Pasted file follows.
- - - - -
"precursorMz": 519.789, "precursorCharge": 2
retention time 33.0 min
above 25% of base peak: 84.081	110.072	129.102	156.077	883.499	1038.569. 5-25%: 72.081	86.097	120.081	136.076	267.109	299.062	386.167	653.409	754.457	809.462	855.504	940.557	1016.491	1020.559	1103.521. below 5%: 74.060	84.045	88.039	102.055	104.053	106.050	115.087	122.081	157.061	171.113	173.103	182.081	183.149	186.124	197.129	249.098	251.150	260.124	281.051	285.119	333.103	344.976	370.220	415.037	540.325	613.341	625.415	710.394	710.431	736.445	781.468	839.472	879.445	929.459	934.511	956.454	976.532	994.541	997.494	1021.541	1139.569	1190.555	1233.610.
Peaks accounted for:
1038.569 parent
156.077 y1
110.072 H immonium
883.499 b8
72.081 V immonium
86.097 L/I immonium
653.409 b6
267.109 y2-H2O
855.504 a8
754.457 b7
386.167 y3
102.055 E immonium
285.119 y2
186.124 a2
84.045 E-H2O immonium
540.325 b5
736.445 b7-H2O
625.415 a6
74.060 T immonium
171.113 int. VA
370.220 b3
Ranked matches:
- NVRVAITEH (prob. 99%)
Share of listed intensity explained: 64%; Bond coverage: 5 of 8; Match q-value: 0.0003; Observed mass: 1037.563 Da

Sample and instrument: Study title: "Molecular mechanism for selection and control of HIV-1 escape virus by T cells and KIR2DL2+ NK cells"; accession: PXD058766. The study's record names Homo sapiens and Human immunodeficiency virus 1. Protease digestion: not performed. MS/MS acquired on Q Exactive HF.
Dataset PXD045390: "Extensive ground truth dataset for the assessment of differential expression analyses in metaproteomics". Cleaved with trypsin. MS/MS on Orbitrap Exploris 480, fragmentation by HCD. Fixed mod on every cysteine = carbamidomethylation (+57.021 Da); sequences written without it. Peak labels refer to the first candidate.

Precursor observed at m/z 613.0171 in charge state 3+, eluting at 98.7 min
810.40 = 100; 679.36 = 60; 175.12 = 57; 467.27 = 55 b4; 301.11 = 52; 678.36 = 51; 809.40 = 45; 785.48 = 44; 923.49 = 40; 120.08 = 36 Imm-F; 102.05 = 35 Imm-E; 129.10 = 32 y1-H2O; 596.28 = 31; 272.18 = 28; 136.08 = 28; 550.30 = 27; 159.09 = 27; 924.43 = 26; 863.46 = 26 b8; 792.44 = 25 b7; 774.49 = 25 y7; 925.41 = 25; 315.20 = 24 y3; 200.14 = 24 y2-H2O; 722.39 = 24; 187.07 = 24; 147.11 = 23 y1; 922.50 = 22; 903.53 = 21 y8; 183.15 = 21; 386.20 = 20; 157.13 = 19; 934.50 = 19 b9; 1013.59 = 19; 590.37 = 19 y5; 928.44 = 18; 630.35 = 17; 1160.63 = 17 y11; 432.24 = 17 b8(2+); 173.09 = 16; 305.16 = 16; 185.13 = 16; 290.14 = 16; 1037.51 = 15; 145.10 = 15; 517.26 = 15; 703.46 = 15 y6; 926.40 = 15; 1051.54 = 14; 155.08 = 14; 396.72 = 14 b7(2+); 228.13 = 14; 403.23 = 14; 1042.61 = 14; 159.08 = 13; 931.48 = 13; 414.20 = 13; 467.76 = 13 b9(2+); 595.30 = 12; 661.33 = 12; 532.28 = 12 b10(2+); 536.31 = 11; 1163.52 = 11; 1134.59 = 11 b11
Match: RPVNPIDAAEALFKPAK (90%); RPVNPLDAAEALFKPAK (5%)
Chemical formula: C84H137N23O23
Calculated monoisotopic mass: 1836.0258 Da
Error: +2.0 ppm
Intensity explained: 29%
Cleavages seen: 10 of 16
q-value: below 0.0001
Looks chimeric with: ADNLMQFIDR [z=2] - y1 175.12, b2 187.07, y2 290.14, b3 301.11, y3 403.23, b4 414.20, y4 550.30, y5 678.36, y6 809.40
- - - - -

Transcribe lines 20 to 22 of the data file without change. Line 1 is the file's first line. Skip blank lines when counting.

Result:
540.325 b5
736.445 b7-H2O
625.415 a6